Prairie Research Institute

Illinois Natural History Survey

The scientific work done at the Illinois Natural History Survey doesn’t just benefit Illinoisans – Illinoisans can also participate in INHS science!

Community science (or “citizen science”) refers to scientific work undertaken by members of the general public, typically under the direction of professional scientists. There are many opportunities for Illinoisans to help the scientists at INHS monitor the state’s biodiversity and habitats.


I-Pollinate aims to collect statewide pollinator data. Volunteers can participate in three research projects and collect data on monarch egg and caterpillar abundance, pollinator visitation to ornamental flowers, and state bee demographics. Visit the I-Pollinate website for more information.

I-Tick & Ticks of Illinois

Individuals whose work or leisure take them outdoors can submit collected ticks to the Illinois Tick Inventory Collaboration Network (I-TICK). Then scientists identify these ticks to better understand where and when ticks come in contact with people, pets, and livestock, and also examine what human activities affect the risk of finding a tick. I-TICK is a collaborative effort between the INHS Wildlife Veterinary Epidemiology Lab and the University of Illinois College of Veterinary Medicine. Visit the I-Tick website to learn more about how to participate.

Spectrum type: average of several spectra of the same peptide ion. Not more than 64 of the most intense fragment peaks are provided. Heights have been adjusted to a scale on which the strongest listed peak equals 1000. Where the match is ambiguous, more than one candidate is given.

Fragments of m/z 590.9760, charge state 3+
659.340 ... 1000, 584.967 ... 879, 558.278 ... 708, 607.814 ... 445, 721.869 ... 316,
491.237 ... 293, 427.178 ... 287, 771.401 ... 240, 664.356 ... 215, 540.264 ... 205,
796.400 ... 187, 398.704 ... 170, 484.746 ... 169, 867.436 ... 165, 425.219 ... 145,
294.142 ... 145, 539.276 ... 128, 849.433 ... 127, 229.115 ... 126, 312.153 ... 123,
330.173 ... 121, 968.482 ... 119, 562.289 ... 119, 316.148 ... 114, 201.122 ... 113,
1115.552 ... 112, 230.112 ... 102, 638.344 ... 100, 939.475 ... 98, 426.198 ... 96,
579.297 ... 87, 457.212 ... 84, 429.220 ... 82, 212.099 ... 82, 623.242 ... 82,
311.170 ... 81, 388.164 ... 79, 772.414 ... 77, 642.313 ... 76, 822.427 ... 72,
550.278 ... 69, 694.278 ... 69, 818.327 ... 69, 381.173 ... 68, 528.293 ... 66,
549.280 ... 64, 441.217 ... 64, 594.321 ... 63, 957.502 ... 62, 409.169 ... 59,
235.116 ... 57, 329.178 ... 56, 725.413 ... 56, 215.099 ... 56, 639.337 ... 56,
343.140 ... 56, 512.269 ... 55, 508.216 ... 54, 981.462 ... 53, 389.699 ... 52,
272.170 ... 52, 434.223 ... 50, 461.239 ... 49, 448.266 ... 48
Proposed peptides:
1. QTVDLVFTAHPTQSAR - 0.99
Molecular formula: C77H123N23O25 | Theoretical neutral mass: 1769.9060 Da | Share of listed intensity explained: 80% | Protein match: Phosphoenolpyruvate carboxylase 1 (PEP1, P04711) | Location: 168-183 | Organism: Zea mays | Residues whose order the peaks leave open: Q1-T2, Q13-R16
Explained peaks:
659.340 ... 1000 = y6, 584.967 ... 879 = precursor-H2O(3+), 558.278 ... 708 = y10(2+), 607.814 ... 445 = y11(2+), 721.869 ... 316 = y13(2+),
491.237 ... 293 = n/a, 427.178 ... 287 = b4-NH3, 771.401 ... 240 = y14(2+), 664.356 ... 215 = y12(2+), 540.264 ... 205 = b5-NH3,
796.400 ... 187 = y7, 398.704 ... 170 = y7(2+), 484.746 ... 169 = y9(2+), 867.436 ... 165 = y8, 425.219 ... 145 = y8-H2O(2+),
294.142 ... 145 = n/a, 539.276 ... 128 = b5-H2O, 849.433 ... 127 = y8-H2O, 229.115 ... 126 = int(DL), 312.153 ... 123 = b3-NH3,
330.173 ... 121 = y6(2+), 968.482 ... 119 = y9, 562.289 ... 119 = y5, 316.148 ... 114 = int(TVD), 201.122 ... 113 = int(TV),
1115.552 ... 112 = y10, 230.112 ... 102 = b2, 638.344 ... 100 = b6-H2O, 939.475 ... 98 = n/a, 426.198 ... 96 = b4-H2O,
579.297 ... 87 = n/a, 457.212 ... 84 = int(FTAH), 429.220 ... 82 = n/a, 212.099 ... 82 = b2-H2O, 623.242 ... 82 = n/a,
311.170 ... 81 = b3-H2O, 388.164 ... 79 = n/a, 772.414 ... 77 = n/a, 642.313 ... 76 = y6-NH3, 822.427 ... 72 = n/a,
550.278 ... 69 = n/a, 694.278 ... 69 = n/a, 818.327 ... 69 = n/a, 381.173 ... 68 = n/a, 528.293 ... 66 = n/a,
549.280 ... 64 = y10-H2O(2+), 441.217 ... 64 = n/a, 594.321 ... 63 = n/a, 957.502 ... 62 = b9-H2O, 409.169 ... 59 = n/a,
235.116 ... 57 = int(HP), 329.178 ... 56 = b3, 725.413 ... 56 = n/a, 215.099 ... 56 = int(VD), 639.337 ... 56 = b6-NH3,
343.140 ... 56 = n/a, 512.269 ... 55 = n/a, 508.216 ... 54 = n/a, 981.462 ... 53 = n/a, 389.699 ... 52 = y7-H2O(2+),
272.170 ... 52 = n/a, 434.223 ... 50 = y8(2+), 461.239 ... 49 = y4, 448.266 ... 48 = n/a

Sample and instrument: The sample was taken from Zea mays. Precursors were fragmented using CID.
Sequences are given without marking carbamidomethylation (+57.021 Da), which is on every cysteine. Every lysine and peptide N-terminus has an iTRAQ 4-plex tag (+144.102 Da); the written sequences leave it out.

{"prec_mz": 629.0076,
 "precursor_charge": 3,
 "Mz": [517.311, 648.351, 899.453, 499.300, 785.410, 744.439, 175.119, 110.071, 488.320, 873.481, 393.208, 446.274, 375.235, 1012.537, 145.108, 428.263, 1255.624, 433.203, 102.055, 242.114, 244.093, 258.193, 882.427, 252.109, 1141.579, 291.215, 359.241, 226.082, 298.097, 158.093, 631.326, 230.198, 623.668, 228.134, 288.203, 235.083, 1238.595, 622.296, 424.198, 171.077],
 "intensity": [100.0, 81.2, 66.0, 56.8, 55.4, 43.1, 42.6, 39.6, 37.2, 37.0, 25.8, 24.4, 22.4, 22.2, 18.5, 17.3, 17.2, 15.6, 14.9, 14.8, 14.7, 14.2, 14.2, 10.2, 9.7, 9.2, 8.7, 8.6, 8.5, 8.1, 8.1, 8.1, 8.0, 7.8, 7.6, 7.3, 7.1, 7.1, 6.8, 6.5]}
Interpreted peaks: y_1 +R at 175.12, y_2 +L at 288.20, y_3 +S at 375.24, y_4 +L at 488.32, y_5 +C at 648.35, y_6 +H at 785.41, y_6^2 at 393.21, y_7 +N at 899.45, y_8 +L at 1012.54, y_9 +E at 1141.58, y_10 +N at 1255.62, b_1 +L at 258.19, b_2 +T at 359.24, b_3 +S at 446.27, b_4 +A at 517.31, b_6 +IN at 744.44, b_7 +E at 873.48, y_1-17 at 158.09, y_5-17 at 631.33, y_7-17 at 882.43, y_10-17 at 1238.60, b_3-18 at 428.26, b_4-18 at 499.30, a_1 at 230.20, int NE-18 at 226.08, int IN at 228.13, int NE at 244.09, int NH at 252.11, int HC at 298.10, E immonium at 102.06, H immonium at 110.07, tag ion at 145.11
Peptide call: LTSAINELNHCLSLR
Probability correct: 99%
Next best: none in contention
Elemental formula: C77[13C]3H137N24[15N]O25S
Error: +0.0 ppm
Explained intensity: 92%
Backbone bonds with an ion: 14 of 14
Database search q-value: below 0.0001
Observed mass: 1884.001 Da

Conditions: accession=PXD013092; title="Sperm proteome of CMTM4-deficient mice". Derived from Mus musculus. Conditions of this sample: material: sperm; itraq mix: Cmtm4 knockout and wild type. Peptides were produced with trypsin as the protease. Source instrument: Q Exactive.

If you’ve found a tick in Illinois and aren’t sure what species it is, you can upload a photo to the “Ticks of Illinois” project on the iNaturalist platform. Scientists in the INHS Medical Entomology Lab will identify the species you’ve encountered and will use this information to develop a clearer understanding of where different species are found throughout the year and what they are found on.

If you have found a tick on or near bats or a bat roosting site, you can submit photos or specimens. Visit the Bat Ticks website for more information.

Monitoring Owls and Nightjars

The volunteer-powered Monitoring of Owls and Nightjars (MOON) program conducts annual monitoring to determine population trends and distribution of these nocturnal bird species in Illinois. It also investigates potential causes for the species’ decline, such as decreased habitat availability and food sources, and provides the data needed to implement best management practices to conserve them. Visit the MOON website for more information about volunteering.

Spring Bird Count

Each spring, citizen scientists fan out across Illinois to conduct the Spring Bird Count. These volunteers record all birds that they see and hear on a designated Saturday in May. This annual census began in 1959, and the resulting data can be used to estimate changes in populations of bird species throughout the state. Visit the Spring Bird Count website for more information.